In the early ’60s, street-going gassers were every bit as common as traditional hot rods and just plain ol’ badass Tri-Five Chevrolets roamed the continent devouring the competition at the track and the “stop light grand prix.” Being of a certain age, this writer can remember watching gassers on the strip and roaming the streets. Nothing was more outrageous in the early ’60s than a straight-axle, nose-high fenderwells filled with headers, and radiused rear wheelwells gasser. Well, guess what? The same holds true today. Roll into your local cruise night or major national event with a rumbling gasser, rattling blue Plexiglas windows filled with kill stickers, and you are guaranteed to garner a lot of smiles and draw a crowd when you park.

Woody’s Hot Rodz has just introduced their all-new ’57 Chevrolet gasser chassis. A study in modern fabrication, the chassis it beautifully finished. The utter simplicity of straight-axles front and rear make this a very attractive way to go. The nose-high stance is built into the axle and Chris Sondles, of Woody’s Hot Rodz, reports the turning radius is every bit as good as a stock ’57 (something a lot of ’60s straight-axle cars couldn’t manage).

When we were at Real Deal Steel in Sanford, Florida, Sondles came down from Bright, Indiana, with his new gasser frame and mounted a two-door hardtop body on that chassis. Woody’s is a dealer for Real Deal Steel so it was only a natural that Sondles would develop a great gasser chassis for these cars. Woody’s also offers at least two other Tri-Five Chevrolet chassis—one based on stock-style suspension and another for the Pro Touring set, but for now let’s take a quick look at the gasser frame. Yes, the reproduction ’57 Chevrolet steel body and frame have arrived and we’re looking forward to a stream of hot rod Chevys rolling out of garages again, just like they did in the ’60s.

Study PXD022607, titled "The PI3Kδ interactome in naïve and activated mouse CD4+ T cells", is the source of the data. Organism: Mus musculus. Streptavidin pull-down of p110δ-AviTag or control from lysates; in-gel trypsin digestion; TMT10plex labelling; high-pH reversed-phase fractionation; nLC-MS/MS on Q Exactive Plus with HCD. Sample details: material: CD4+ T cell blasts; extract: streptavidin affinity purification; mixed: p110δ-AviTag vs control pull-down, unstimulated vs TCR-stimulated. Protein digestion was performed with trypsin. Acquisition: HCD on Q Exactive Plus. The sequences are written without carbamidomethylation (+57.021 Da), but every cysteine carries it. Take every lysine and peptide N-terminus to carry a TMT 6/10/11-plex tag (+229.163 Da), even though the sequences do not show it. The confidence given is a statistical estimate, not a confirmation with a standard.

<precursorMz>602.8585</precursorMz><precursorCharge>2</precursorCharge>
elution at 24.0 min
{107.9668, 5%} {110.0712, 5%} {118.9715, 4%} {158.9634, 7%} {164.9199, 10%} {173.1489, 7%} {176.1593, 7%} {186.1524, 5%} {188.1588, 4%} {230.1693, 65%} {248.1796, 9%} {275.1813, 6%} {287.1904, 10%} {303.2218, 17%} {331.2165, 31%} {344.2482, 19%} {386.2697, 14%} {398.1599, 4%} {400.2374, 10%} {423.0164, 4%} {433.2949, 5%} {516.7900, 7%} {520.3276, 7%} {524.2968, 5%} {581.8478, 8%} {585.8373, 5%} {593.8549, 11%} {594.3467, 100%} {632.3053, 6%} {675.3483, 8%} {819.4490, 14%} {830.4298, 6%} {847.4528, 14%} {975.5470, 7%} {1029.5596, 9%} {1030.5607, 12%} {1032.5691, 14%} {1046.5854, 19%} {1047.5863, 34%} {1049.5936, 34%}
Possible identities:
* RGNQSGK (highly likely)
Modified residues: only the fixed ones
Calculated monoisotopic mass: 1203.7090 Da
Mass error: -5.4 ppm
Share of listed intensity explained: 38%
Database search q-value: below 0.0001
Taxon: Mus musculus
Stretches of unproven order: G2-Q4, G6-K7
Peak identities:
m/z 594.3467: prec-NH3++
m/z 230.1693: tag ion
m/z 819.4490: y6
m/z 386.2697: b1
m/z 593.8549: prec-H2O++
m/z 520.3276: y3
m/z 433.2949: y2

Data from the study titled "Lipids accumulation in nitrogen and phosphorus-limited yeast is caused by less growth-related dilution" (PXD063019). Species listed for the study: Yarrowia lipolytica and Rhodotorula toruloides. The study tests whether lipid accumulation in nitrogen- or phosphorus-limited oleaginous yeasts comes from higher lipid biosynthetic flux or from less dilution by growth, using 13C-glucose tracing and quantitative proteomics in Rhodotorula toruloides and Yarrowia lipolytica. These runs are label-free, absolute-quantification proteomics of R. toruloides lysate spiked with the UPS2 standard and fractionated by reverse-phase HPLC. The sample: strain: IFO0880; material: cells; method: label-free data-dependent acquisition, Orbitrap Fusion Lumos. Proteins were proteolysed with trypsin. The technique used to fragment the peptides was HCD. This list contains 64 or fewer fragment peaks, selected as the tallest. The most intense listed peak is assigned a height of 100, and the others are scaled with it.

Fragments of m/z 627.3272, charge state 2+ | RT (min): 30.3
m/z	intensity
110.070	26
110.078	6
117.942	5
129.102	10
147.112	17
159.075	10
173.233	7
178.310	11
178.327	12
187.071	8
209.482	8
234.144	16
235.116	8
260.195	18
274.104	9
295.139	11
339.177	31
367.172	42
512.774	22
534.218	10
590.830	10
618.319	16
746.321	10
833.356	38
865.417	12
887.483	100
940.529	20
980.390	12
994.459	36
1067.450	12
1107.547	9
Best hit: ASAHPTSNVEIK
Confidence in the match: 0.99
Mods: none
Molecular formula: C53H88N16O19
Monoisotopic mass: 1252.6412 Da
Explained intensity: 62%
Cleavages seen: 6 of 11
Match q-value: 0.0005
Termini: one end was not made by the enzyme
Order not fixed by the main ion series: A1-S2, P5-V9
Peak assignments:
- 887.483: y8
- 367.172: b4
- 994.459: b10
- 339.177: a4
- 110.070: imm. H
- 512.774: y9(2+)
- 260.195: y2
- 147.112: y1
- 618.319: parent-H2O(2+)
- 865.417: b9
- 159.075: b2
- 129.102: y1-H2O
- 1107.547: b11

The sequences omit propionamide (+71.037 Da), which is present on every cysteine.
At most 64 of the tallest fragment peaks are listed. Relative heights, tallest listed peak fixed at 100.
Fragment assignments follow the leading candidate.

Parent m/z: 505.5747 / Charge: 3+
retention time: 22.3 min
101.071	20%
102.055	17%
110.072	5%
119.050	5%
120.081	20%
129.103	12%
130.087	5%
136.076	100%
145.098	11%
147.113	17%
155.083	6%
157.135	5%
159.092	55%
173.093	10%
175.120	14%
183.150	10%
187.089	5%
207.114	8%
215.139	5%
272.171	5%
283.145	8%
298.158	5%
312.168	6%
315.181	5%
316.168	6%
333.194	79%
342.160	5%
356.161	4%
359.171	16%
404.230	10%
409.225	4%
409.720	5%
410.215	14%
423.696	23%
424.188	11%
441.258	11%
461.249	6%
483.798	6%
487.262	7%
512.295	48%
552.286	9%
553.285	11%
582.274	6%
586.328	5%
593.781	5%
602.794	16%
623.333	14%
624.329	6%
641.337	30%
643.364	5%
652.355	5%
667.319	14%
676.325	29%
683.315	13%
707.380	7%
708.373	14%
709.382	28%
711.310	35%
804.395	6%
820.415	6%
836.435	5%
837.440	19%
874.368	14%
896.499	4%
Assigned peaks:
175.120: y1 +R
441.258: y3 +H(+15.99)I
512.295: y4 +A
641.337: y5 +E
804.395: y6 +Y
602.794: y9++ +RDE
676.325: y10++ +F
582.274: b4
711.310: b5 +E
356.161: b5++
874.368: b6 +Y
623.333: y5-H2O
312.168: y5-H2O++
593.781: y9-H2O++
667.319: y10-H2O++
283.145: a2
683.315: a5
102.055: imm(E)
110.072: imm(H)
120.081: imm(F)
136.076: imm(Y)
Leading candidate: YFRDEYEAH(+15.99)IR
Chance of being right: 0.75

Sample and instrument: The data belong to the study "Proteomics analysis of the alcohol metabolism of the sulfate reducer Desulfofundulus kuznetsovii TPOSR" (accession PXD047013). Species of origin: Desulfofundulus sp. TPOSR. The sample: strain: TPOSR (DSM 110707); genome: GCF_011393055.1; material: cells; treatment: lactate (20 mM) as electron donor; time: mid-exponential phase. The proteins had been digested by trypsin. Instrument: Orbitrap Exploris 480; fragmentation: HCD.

SOURCE
Currie Enterprises
382 North Smith
Corona
CA  92880
714-528-6957
http://www.currieenterprises.com
Rocket Racing Wheels
P.O. Box 5347
Chattanooga
TN  37406
888-307-7525
http://www.rocketracingwheels.co
m
Coker Tire
13187 Chestnut Street
Chattanooga
TN  37402
800-251-6336
http://www.cokertire.com
Woody's Hot Rodz
812-637-1933
855-567-1957
www.woodyshotrodz.com
Posies
Hummelstown
PA
717-566-3340
http://www.posiesrodsandcustoms.
com/
Real Deal Steel Bodies
855-567-1957
http://www.realdealsteel.com